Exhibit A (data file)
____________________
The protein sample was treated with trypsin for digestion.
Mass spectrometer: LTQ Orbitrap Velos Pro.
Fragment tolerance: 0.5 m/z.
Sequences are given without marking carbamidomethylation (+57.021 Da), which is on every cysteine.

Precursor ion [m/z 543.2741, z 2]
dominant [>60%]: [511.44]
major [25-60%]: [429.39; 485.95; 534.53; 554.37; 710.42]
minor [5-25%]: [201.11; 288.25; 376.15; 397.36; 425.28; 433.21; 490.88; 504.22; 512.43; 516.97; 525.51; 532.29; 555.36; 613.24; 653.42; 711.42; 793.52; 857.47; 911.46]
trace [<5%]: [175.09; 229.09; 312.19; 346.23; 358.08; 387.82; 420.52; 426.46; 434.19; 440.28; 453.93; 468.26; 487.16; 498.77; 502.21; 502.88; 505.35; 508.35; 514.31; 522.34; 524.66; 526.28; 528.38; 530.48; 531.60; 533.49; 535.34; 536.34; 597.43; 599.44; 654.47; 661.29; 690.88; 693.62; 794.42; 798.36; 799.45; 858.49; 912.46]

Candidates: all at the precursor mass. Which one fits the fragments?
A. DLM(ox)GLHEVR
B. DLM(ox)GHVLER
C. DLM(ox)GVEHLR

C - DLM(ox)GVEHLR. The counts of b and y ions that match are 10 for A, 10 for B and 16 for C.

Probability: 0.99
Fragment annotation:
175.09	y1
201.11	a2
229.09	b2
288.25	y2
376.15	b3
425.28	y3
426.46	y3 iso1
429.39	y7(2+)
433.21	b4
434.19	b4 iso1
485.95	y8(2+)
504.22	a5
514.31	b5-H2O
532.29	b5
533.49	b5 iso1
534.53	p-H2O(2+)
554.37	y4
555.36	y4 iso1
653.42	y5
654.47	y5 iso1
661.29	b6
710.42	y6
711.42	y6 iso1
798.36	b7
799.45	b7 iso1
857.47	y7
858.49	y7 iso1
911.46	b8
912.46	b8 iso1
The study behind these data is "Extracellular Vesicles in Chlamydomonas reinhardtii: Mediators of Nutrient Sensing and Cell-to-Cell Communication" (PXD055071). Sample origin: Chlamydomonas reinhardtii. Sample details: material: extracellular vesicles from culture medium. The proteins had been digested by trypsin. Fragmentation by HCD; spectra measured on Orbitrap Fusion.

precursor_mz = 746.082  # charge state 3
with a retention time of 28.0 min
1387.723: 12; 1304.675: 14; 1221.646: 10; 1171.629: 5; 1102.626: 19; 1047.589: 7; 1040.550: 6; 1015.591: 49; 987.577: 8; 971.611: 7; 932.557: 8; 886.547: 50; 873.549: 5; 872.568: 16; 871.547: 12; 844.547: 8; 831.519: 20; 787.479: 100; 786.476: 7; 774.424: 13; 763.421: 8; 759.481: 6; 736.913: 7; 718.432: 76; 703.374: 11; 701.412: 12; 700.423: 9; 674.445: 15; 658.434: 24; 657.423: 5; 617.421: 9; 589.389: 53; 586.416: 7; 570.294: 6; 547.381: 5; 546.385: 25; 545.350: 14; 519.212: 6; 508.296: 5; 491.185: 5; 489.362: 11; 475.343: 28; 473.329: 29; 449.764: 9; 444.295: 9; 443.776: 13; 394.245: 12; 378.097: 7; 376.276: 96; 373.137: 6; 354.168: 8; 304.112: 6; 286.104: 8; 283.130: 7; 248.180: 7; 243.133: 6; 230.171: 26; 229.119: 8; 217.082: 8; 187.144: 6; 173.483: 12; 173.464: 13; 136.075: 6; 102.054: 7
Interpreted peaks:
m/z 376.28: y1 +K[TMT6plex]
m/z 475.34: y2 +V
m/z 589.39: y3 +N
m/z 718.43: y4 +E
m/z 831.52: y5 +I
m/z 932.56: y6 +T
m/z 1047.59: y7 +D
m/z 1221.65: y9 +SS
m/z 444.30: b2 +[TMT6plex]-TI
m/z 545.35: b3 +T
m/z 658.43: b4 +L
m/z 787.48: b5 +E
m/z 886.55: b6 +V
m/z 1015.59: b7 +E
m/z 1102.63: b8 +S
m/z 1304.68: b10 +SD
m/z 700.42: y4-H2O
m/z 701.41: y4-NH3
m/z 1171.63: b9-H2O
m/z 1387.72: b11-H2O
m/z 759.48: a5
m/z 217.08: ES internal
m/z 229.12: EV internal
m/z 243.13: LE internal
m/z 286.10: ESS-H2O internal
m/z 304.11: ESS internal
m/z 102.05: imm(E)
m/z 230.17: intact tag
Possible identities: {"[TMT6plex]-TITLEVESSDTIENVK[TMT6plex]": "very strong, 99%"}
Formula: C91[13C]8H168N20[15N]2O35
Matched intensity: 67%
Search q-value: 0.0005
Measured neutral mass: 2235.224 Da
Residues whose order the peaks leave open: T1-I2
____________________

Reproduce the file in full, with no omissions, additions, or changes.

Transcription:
The protein sample was treated with trypsin for digestion.
Mass spectrometer: LTQ Orbitrap Velos Pro.
Fragment tolerance: 0.5 m/z.
Sequences are given without marking carbamidomethylation (+57.021 Da), which is on every cysteine.

Precursor ion [m/z 543.2741, z 2]
dominant [>60%]: [511.44]
major [25-60%]: [429.39; 485.95; 534.53; 554.37; 710.42]
minor [5-25%]: [201.11; 288.25; 376.15; 397.36; 425.28; 433.21; 490.88; 504.22; 512.43; 516.97; 525.51; 532.29; 555.36; 613.24; 653.42; 711.42; 793.52; 857.47; 911.46]
trace [<5%]: [175.09; 229.09; 312.19; 346.23; 358.08; 387.82; 420.52; 426.46; 434.19; 440.28; 453.93; 468.26; 487.16; 498.77; 502.21; 502.88; 505.35; 508.35; 514.31; 522.34; 524.66; 526.28; 528.38; 530.48; 531.60; 533.49; 535.34; 536.34; 597.43; 599.44; 654.47; 661.29; 690.88; 693.62; 794.42; 798.36; 799.45; 858.49; 912.46]

Candidates: all at the precursor mass. Which one fits the fragments?
A. DLM(ox)GLHEVR
B. DLM(ox)GHVLER
C. DLM(ox)GVEHLR

C - DLM(ox)GVEHLR. The counts of b and y ions that match are 10 for A, 10 for B and 16 for C.

Probability: 0.99
Fragment annotation:
175.09	y1
201.11	a2
229.09	b2
288.25	y2
376.15	b3
425.28	y3
426.46	y3 iso1
429.39	y7(2+)
433.21	b4
434.19	b4 iso1
485.95	y8(2+)
504.22	a5
514.31	b5-H2O
532.29	b5
533.49	b5 iso1
534.53	p-H2O(2+)
554.37	y4
555.36	y4 iso1
653.42	y5
654.47	y5 iso1
661.29	b6
710.42	y6
711.42	y6 iso1
798.36	b7
799.45	b7 iso1
857.47	y7
858.49	y7 iso1
911.46	b8
912.46	b8 iso1
The study behind these data is "Extracellular Vesicles in Chlamydomonas reinhardtii: Mediators of Nutrient Sensing and Cell-to-Cell Communication" (PXD055071). Sample origin: Chlamydomonas reinhardtii. Sample details: material: extracellular vesicles from culture medium. The proteins had been digested by trypsin. Fragmentation by HCD; spectra measured on Orbitrap Fusion.

precursor_mz = 746.082  # charge state 3
with a retention time of 28.0 min
1387.723: 12; 1304.675: 14; 1221.646: 10; 1171.629: 5; 1102.626: 19; 1047.589: 7; 1040.550: 6; 1015.591: 49; 987.577: 8; 971.611: 7; 932.557: 8; 886.547: 50; 873.549: 5; 872.568: 16; 871.547: 12; 844.547: 8; 831.519: 20; 787.479: 100; 786.476: 7; 774.424: 13; 763.421: 8; 759.481: 6; 736.913: 7; 718.432: 76; 703.374: 11; 701.412: 12; 700.423: 9; 674.445: 15; 658.434: 24; 657.423: 5; 617.421: 9; 589.389: 53; 586.416: 7; 570.294: 6; 547.381: 5; 546.385: 25; 545.350: 14; 519.212: 6; 508.296: 5; 491.185: 5; 489.362: 11; 475.343: 28; 473.329: 29; 449.764: 9; 444.295: 9; 443.776: 13; 394.245: 12; 378.097: 7; 376.276: 96; 373.137: 6; 354.168: 8; 304.112: 6; 286.104: 8; 283.130: 7; 248.180: 7; 243.133: 6; 230.171: 26; 229.119: 8; 217.082: 8; 187.144: 6; 173.483: 12; 173.464: 13; 136.075: 6; 102.054: 7
Interpreted peaks:
m/z 376.28: y1 +K[TMT6plex]
m/z 475.34: y2 +V
m/z 589.39: y3 +N
m/z 718.43: y4 +E
m/z 831.52: y5 +I
m/z 932.56: y6 +T
m/z 1047.59: y7 +D
m/z 1221.65: y9 +SS
m/z 444.30: b2 +[TMT6plex]-TI
m/z 545.35: b3 +T
m/z 658.43: b4 +L
m/z 787.48: b5 +E
m/z 886.55: b6 +V
m/z 1015.59: b7 +E
m/z 1102.63: b8 +S
m/z 1304.68: b10 +SD
m/z 700.42: y4-H2O
m/z 701.41: y4-NH3
m/z 1171.63: b9-H2O
m/z 1387.72: b11-H2O
m/z 759.48: a5
m/z 217.08: ES internal
m/z 229.12: EV internal
m/z 243.13: LE internal
m/z 286.10: ESS-H2O internal
m/z 304.11: ESS internal
m/z 102.05: imm(E)
m/z 230.17: intact tag
Possible identities: {"[TMT6plex]-TITLEVESSDTIENVK[TMT6plex]": "very strong, 99%"}
Formula: C91[13C]8H168N20[15N]2O35
Matched intensity: 67%
Search q-value: 0.0005
Measured neutral mass: 2235.224 Da
Residues whose order the peaks leave open: T1-I2